Even a cricket ignoramus like myself knows about Sir Don Bradman, the man widely acknowledged by every Aussie to be the greatest batsman of all time, the greatest cricketer of all time, and basically, God made flesh amongst us.
You can learn more about the extraordinary Bradman, other great cricketers and the history of the game at the Bradman Museum and International Cricket Hall of Fame, in Bowral.
Located just under two hours' drive from Canberra, the Bradman Museum and International Cricket Hall of Fame is a must-see for cricket tragics, cricket fans, for those who don't like cricket but love it, and especially for those who know hardly anything about it.
Featuring six galleries with plenty of interactive touch screens, on demand audio and visual footage, radio broadcasts, live telecasts, photos, artworks, fascinating memorabilia, and five huge video screens which place cricket in the context of world history, the Bradman Museum and International Cricket Hall of Fame is an excellent multi-media experience that brings one of the world's most popular sports alive.
One of my favourite exhibits features the Kerry Packer and World Series Cricket revolution because that was how I was introduced to this sport as a little girl for the very first time. As I wandered through the exhibit, memories of long hot summer nights watching the cricket on TV and poring over McDonald's posters of the West Indies cricket team came flooding back to me, and I couldn't help singing that song, 'C'mon Aussie c'mon!' once again.
I also enjoyed the exhibit featuring the first Australian cricket team to have ever played in England. In fact, they were the first Australian sporting team to tour overseas. The year was 1868 and the team consisted of 13 indigenous cricketers.
It was also was rather thrilling to see this satirical death notice that first appeared in the English newspaper, The Sporting Times, back in 1882 after the England cricket team was beaten for the first time by Australia in a home Test match. This was the first time the word 'ashes' was introduced to the world of cricket.
Of course the memory of the man who was affectionately known as 'The Don' lives on throughout the Museum, especially in the Bradman Gallery. The Bradman Gallery is a wonderful commemoration of Sir Don Bradman's life and accomplishments.
And outside the Museum you will find the beautifully lush green Bradman Oval. Bradman Oval hosts regular one day international matches, cricket coaching camps (including the Steve Waugh cricket clinics for children), home games for the Bowral cricket club and social matches.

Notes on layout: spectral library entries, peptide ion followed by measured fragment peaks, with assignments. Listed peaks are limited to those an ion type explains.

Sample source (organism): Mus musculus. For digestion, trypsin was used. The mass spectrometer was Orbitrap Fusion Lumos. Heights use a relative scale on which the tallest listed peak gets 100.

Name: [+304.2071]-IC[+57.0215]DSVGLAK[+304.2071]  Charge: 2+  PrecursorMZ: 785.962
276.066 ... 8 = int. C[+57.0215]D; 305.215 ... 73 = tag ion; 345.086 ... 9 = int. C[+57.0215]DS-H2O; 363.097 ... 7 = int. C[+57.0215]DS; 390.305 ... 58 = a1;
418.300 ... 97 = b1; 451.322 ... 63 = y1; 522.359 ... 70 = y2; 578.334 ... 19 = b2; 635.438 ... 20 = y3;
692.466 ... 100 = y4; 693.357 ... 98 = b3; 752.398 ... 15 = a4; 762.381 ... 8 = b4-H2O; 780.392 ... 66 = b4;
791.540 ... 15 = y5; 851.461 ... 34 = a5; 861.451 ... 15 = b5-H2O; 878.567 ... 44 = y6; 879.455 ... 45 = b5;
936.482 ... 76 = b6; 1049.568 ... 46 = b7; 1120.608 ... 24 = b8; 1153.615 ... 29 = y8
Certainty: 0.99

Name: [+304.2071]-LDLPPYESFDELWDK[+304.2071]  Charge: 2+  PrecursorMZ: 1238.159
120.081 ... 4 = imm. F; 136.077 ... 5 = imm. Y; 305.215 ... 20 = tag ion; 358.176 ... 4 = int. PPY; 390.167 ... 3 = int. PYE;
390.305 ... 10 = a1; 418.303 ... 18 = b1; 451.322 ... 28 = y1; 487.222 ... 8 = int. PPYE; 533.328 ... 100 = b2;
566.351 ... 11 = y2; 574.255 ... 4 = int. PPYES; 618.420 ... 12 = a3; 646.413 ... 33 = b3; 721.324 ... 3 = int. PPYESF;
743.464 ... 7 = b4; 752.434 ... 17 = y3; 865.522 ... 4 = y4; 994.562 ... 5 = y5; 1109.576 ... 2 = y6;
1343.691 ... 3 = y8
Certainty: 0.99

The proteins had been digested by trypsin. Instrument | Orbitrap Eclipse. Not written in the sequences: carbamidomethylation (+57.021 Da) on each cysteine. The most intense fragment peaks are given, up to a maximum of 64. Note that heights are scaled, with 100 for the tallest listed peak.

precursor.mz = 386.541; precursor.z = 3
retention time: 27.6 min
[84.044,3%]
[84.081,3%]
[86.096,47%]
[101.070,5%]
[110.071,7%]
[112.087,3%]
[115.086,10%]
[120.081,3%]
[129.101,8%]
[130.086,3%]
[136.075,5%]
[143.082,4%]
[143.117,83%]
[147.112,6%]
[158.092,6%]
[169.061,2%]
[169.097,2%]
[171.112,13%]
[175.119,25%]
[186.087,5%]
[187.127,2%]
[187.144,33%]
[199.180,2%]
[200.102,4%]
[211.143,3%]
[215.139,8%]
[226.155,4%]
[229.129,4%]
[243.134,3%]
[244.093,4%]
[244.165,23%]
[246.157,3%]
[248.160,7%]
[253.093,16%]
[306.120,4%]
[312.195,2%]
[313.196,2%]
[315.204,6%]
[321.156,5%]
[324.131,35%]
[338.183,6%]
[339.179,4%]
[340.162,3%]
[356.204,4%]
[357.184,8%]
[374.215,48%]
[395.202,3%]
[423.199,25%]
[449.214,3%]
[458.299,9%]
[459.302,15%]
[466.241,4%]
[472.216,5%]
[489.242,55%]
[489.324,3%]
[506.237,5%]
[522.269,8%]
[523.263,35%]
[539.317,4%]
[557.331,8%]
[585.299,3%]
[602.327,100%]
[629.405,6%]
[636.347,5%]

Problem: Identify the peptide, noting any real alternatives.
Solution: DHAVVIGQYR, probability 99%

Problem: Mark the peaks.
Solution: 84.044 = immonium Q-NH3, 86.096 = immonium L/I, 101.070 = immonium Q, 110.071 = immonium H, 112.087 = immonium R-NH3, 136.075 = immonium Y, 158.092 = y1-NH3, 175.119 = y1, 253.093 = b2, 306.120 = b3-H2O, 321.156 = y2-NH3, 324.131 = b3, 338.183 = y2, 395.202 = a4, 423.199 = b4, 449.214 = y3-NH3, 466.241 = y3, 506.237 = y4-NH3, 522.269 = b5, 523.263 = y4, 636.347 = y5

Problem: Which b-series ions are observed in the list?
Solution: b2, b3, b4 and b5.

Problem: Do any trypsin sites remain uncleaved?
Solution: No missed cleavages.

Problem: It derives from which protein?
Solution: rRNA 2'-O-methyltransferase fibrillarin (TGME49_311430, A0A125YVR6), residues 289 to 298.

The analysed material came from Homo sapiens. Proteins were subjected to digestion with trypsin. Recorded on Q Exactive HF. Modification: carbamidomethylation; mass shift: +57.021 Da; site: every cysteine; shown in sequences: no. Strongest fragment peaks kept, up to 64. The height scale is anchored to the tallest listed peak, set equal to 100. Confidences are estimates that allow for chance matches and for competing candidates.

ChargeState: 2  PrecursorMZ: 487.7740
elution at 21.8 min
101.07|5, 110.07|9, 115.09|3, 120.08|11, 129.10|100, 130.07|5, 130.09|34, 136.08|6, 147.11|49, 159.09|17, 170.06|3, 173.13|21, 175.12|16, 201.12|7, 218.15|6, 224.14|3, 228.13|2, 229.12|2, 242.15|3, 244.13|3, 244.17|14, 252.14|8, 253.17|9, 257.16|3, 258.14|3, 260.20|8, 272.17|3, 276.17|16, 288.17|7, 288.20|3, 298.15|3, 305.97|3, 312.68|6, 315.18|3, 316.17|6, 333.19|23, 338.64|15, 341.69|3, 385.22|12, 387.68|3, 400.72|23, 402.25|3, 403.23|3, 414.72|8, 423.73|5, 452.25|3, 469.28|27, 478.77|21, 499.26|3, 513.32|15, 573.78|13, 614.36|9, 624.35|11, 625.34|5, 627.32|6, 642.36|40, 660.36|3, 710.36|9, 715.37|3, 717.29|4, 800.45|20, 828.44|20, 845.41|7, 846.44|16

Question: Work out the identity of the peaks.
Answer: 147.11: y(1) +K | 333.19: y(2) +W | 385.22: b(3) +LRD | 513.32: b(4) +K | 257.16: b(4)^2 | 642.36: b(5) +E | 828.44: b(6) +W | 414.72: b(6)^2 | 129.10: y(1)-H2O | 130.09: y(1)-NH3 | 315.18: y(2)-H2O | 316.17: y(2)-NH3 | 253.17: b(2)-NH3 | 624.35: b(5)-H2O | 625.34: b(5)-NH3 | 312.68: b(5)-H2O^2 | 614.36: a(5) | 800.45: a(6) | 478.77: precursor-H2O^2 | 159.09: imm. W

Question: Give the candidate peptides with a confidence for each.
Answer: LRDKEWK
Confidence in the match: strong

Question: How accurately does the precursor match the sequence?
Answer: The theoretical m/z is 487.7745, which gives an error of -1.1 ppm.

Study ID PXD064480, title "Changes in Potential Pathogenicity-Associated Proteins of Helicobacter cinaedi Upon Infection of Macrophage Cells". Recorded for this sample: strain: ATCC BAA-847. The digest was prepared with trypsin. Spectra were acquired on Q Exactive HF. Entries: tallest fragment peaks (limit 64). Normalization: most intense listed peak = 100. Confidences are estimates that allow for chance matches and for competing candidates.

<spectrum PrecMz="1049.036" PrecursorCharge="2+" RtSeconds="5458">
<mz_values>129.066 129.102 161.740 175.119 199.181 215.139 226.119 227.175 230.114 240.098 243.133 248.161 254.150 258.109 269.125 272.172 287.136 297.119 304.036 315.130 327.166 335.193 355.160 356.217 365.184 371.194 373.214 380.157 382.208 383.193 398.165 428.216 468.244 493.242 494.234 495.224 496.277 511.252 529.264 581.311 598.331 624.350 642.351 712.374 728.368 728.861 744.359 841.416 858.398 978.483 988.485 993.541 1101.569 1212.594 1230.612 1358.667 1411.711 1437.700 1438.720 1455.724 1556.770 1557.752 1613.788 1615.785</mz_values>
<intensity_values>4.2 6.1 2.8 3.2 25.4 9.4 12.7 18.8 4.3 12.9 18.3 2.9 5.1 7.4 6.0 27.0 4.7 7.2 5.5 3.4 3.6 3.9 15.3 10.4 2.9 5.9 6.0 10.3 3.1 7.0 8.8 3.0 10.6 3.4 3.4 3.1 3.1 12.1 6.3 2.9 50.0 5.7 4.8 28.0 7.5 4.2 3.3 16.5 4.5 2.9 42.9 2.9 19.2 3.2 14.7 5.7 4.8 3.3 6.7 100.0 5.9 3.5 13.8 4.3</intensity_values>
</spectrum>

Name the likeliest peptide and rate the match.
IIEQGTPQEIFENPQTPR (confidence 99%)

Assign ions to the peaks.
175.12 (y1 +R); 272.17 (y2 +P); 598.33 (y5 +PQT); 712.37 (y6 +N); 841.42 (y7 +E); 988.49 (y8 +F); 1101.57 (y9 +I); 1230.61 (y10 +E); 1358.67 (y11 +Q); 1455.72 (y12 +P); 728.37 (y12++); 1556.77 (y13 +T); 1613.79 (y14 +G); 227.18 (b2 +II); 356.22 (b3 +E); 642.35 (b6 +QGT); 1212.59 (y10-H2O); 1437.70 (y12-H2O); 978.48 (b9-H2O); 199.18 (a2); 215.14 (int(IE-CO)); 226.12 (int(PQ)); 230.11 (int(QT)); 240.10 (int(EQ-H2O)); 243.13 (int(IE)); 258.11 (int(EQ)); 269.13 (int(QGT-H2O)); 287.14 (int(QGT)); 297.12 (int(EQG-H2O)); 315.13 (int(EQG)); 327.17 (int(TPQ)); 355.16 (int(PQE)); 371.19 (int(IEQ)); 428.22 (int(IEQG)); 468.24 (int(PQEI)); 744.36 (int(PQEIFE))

The Bradman Museum and International Cricket Hall of Fame is located at St Jude Street, Bowral, just off the F5 Freeway (Hume Highway) and half-way between Canberra and Sydney. Open everyday from 10am – 5pm, except for Good Friday and Christmas Day.
Admission prices are: adults $20, children (5-15 years) $11, family (2 adults and 3 children) $55, and concession $15.
The Bradman Museum and International Cricket Hall of Fame includes a café with an all-day dining menu, a gift shop, and free parking.
For more information and to book your tickets online, please visit the Bradman Museum website.
Finally, remember those two names I mentioned at the very start of this article-Joseph Lyons and Ben Chifley? Well, if you don't already know this, Joseph Lyons and Ben Chifley were Australian Prime Ministers. Joseph Lyons was PM between 1932-1939. He would have been furious at the English cricket team during their 1932-33 Ashes tour of Australia because this was the time of the infamous 'Bodyline' incident which saw the English cricketers use a physically threatening cricketing tactic known as Bodyline specifically to attack Bradman.
Ben Chifley was Australian PM between 1945-1949, and he would have cheered on the Aussie team (captained by Bradman) during their tour of England in 1948. The 1948 Aussie team is famous for being the first Test match side to play an entire tour of England without losing a match, earning themselves the nickname 'The Invincibles'.
But while Bradman is remembered by Aussies today, there are many of us who would struggle with knowing who Lyons and Chifley were. I for one had absolutely no idea who they were until I moved to Canberra. After all, Canberra has two suburbs named after these Prime Ministers.
And yet no suburb is named after the great Bradman?